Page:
African Tree Toad Reproduction and Life Cycles
Little is really known about the reproduction of the African Tree Toad besides the fact that female African Tree Toads are known to lay up to 200 sticky eggs in small bodies of water found in hollow tree cavities. These spawning sites are then guarded by the male African Tree Toad until the tiny eggs hatch into tadpoles. It is unknown what the tadpoles feed on, but once developed, they hop out of their watery nest in the tree and begin hunting for food in the forest. African Tree Toads in captivity usually live until they are three or four years old but nothing is known about their lifespan in the wild.

African Tree Toad Diet and Prey
The African Tree Toad is a carnivorous amphibian that shoots it's long, sticky tongue out of it's mouth at incredible speeds to catch and secure it's prey. This also helps the Toad to hold onto it's catch whilst it is trying to eat it. The African Tree Toad primarily hunts small invertebrates including Insects, Worms and Spiders that scuttle amongst the debris on the forest floor. In a similar way to other Toad species, it is thought that the African Tree Toad sits in silence, waiting for lunch to pass by, before catching it with lighting speed.

African Tree Toad Predators and Threats
Due to its small size, the African Tree Toad is believed to have numerous predators within it's warm and wet, woodland environment. Fish, Birds, Lizards, Snakes, rodents and other, larger amphibians like Frogs and Toads are all thought to be common predators of the African Tree Toad. The largest assumed threat to the African Tree Toad is habitat loss in the form of deforestation and, to a lesser extent, both air and water pollution in their natural habitats. Little is known however about the direct affects of habitat loss on the species as a whole.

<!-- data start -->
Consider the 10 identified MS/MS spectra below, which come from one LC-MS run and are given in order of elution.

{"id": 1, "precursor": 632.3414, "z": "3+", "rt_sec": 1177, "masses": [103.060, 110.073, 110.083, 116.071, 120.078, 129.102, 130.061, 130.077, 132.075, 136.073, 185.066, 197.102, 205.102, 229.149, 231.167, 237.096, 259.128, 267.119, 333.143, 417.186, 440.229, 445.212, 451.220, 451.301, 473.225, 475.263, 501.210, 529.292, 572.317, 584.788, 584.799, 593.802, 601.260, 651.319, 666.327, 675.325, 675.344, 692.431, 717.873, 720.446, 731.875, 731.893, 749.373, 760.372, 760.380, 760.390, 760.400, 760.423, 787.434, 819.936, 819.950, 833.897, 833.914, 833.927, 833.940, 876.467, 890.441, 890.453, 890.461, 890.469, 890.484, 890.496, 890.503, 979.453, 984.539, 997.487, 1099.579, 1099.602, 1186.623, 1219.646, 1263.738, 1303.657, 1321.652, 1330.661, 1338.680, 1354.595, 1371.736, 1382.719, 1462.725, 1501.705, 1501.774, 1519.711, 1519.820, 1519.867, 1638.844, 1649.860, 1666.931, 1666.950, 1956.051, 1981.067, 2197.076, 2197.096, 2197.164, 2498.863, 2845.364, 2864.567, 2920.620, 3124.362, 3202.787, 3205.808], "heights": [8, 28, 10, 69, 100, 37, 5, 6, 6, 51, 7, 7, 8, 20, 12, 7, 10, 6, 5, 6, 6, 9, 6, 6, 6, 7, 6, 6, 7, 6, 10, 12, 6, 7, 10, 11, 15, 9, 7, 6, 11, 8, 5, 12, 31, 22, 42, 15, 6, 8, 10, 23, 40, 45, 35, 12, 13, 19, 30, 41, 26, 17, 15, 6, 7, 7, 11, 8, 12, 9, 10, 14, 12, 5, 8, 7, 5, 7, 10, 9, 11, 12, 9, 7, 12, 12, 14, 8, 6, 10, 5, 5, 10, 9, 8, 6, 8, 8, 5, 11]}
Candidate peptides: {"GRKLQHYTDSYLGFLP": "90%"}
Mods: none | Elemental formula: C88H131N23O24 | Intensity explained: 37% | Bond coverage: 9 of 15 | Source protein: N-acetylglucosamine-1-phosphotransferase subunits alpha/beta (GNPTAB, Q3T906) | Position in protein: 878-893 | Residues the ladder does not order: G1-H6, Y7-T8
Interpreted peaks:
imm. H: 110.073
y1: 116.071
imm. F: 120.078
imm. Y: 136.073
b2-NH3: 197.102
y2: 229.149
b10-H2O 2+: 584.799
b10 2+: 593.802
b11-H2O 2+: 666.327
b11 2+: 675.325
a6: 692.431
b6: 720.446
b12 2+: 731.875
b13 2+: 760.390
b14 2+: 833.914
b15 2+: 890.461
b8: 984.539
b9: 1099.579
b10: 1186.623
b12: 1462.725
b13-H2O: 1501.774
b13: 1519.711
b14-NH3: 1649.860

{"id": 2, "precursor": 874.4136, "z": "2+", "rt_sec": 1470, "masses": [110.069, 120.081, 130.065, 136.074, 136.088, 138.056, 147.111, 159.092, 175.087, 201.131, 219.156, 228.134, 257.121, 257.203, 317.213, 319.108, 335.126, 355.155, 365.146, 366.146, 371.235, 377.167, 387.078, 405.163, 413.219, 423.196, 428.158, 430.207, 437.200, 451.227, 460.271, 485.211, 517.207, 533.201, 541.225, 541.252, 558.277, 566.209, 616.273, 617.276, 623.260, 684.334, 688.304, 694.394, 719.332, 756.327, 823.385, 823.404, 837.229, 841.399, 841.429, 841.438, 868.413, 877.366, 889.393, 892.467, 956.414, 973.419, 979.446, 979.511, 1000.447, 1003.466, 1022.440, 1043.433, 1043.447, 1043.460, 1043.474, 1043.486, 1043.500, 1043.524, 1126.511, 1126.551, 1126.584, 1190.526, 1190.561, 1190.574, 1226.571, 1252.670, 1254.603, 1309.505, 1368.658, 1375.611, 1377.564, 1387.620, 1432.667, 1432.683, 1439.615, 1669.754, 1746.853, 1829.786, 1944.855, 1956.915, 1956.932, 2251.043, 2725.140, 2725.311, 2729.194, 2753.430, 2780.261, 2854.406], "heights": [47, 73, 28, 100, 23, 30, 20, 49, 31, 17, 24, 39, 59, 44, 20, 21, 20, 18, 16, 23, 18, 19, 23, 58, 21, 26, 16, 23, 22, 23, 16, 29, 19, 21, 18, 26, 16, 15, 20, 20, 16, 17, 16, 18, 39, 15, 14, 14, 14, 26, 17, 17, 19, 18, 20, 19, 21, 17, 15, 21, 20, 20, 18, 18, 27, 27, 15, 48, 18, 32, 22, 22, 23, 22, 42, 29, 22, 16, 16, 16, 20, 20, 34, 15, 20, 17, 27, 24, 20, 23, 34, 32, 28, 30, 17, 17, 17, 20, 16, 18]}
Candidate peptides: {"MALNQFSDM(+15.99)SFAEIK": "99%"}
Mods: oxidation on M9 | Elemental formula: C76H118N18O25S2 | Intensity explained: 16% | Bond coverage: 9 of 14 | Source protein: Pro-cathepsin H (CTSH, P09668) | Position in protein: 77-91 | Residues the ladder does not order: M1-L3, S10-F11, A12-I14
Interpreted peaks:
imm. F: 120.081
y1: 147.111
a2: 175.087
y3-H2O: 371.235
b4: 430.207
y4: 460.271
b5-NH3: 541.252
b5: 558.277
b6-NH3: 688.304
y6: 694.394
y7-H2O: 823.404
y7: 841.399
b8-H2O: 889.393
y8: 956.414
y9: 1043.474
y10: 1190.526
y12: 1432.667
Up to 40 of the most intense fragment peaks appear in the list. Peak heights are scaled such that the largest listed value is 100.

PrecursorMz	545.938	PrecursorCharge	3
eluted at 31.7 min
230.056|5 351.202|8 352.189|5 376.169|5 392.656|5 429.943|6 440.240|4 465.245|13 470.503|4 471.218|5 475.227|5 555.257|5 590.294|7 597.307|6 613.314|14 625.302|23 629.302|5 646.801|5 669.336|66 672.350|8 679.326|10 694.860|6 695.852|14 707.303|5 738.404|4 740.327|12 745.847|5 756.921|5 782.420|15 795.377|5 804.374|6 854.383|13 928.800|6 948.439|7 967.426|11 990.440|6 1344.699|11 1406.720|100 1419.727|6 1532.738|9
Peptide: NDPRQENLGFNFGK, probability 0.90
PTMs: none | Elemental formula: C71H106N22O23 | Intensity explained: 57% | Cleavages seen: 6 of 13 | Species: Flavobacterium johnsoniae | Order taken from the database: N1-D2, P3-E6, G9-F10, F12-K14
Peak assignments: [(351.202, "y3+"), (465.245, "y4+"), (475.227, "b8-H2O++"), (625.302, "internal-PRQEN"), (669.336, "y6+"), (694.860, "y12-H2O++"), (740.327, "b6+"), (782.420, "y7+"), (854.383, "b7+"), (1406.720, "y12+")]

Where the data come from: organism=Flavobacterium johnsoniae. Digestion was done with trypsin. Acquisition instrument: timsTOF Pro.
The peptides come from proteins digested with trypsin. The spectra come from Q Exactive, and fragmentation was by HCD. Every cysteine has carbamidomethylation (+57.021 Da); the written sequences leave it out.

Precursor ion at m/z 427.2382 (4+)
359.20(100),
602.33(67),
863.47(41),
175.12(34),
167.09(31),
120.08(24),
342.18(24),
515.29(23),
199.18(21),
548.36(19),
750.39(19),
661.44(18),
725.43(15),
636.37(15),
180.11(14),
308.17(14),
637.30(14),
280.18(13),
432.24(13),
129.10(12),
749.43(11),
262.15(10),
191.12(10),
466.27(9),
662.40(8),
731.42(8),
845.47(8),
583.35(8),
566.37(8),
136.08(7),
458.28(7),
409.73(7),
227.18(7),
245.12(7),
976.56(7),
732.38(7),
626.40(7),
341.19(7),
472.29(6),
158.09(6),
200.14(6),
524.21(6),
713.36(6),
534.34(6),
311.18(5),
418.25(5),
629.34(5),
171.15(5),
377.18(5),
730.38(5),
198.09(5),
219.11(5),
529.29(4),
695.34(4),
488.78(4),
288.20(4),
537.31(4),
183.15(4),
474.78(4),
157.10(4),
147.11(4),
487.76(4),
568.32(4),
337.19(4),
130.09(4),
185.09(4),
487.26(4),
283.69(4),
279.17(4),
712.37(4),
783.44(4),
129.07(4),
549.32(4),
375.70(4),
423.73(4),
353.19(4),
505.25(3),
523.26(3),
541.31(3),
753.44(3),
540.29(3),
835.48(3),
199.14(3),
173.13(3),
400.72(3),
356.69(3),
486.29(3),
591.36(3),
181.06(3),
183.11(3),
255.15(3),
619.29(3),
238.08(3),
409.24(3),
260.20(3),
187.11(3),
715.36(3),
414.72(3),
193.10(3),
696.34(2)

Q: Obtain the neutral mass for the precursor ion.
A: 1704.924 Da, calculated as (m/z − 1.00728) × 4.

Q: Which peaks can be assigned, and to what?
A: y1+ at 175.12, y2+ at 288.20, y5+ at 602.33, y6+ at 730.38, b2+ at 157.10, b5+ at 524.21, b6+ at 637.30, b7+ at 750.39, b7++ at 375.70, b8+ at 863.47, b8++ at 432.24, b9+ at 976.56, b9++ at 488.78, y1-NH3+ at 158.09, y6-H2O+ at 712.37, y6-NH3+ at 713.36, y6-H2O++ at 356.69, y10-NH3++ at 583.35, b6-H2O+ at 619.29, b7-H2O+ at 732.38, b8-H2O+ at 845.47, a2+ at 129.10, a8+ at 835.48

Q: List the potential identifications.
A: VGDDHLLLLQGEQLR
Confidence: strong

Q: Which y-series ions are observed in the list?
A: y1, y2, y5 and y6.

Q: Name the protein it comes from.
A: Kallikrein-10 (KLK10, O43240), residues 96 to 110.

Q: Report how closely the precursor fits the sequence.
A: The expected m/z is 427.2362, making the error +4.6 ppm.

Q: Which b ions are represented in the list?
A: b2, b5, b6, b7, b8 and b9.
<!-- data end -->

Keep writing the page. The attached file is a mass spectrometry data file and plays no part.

African Tree Toad Interesting Facts and Features
Very little is known about the African Tree Toad, as only a handful of records exist throughout it's very limited range, and there are in fact no records that confirm it's existence through much of it's so-called natural habitat. It is simply just assumed that the African Tree Toad exists in these areas.

African Tree Toad Relationship with Humans
Although having been studied on a small scale by people, relatively little is still known about this tiny Toad. They have however been known to be involved in the exotic pet trade. The small size of the African Tree Toad makes them very hard to spot in their native habitats meaning that the affect of Human activity on the Toads in these areas is still unknown. Deforestation through much of their natural range, along with growing industry causing rising levels of pollution, are thought to be causing the African Tree Toad population to decline.

African Tree Toad Conservation Status and Life Today
Today, the African tree toad is rarely seen in the African forests but it has been classified as a species that is of Least Concern of becoming extinct in the near future. This is however, based on their presumably wide distribution throughout Central Africa, despite the fact that they are only known to actually exist in a handful of these areas. It is widely assumed that the African Tree Toad populations are in decline.

African Tree Toad Translations

Català
Nectophryne afra
English
African Tree Toad
Español
Nectophryne afra
Français
Nectophryne afra

African Tree Toad Comments

Jennie
"Best facts ever for school "
mouse
"Good facts love it"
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First Published: 5th July 2010, Last Updated: 6th January 2017 [View Sources]

Sources:
1. African Tree Toad Status (Date Unknown) Available at: [Accessed at: 05 Jul 2010]
2. David Burnie, Dorling Kindersley (2008) Illustrated Encyclopedia Of Animals [Accessed at: 05 Jul 2010]
3. David Burnie, Kingfisher (2011) The Kingfisher Animal Encyclopedia [Accessed at: 01 Jan 2011]
4. Dorling Kindersley (2006) Dorling Kindersley Encyclopedia Of Animals [Accessed at: 05 Jul 2010]
5. Richard Mackay, University of California Press (2009) The Atlas Of Endangered Species [Accessed at: 05 Jul 2010]
6. Tom Jackson, Lorenz Books (2007) The World Encyclopedia Of Animals [Accessed at: 05 Jul 2010]